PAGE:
Setting Up an Online Learning Experience (EIDT 6510)

Posted: May 26, 2014 in Uncategorized

This week, I have responded to a few questions related to considerations for the launching of an online learning experience.

What is the significance of knowing the technology available to you?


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When it comes to the use of technology in the online classroom the facilitator must consider whether a tool or application is necessary, effective, and appropriate.  Boettcher and Conrad (2010) suggested that in the beginnings of a course simpler tools should be used compared to the possible use of more complex tools as the course progresses.  However, the facilitator should also consider whether a tool should be used at all.  Michelle Harven stated in her EdTech Times blog that, “If students aren’t proficient in their studies to begin with and technology is used incorrectly, a whole mess of problems could arise” (2013, November 6).  But knowing the technology that is available provides the facilitator with the ability to make the best choice for the learning situation.  Therefore, keeping up on advances in technology and technology tools, being an education technophile, will be paramount.

Why is it essential to communicate clear expectations to learners?


Communicating clear expectations to learners in the online environment is critical to supporting their success, as it is in virtually any venture.  In my opinion, an expectation that is unspoken is an expectation one cannot necessarily expect to be met, unless it could be argued that it is reasonable  for the learner to have inferred the expectation from the available information or the historical pattern of previous expectations.  As a best practice, a facilitator should set “clear and unambiguous guidelines about what is expected of learners and what they should expect from an instructor” (Boettcher & Conrad, 2010, p. 55) as one of many strategies to establish a safe and effective online learning community.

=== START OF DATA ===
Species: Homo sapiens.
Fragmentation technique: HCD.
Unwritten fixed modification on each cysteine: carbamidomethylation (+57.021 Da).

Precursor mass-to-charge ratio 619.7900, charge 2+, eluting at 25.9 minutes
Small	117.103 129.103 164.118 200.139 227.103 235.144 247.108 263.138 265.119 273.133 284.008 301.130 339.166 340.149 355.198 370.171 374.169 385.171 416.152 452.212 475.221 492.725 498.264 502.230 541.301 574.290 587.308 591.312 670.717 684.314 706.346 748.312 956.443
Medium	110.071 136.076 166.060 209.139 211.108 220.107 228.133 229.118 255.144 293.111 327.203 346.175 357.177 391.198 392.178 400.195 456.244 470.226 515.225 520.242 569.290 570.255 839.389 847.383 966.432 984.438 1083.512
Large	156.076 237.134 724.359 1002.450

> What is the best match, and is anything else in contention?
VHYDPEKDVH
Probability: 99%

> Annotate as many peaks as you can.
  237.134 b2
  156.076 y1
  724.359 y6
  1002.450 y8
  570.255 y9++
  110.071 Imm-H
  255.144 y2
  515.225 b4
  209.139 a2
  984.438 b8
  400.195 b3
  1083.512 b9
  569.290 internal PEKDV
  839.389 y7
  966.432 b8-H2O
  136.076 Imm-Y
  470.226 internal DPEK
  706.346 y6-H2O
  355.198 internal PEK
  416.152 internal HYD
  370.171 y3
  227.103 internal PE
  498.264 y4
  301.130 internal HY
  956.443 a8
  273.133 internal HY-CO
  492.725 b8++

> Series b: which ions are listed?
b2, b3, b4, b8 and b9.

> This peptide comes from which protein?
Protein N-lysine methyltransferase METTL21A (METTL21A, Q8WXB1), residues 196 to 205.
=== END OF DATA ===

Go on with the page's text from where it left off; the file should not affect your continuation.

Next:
What else should the facilitator consider when setting up an online learning experience?


The actions that the facilitator takes to set the tone at the start of a course to connect with learners and create, foster, and establish the learning community will greatly increase the learners’ chances of success in the online environment.   Dr. Rena Palloff and Dr. Keith Pratt discussed several tips in their video, Launching the Online Learning Experience, most of which revolve around connecting with the learners on a personal level (Laureate Education, Inc., 2010).  A sampling of these tips for the facilitator is provided below:

  • Ask students to post a personal bio and refer to the bios as needed to personalize comments and replies throughout the course.
  • When a student bio is too brief, ask non-threatening, open-ended questions to elicit more information.
  • Use students’ names as soon as possible at the beginning of the course.
  • Make comments specific to the student, rather than using canned responses.
  • Use a fun, non-threatening icebreaker to help students begin to learn about each other and about you.
  • Establish presence in the course from the beginning.

On a personal note, I am excited about the topics of creating a presence in the online classroom and creating an online learning community as I feel comfortable with this type of approach.  I am one who misses the personal connection of the traditional brick and mortar classroom so I always make an effort to connect with others in my online classes by finding ways to let my personality be known through my discussions posts/replies and through my blog entries.  One of my goals is to interject humor, whimsy, and fun whenever possible (and appropriate, of course!).  So in keeping with this goal, here is a Bit O’Fun with which to send you on to the rest of your day…



Boettcher, J. V., Conrad, R. (2010). The online teaching survival guide: Simple and practical pedagogical tips. San Francisco, CA: Jossey-Bass.

Harven, M. (2013, November 6). Top 5 problems with technology in education today. [Blog entry]. Retrieved from

Laureate Education (Producer). (2010). Launching the online learning experience. [Video file]. Retrieved from

  1. millanlu says:

    I think you take the right approach when doing fun and humorous things in a course. That will make things not so threatening and students relax and know that they can make jokes to you too. I have that attitude to my students, but also let them know that I am serious with deadlines, assignments and so on, that is not a joke. I experience that students dare to talk to me, ask questions, make joke and they also hand in their assignments in time (at least most of them). So, keep up the fun!


  2. Hi Lorena.

    It seems our thoughts run along the same wavelengths. Interesting post. I love the last graphic!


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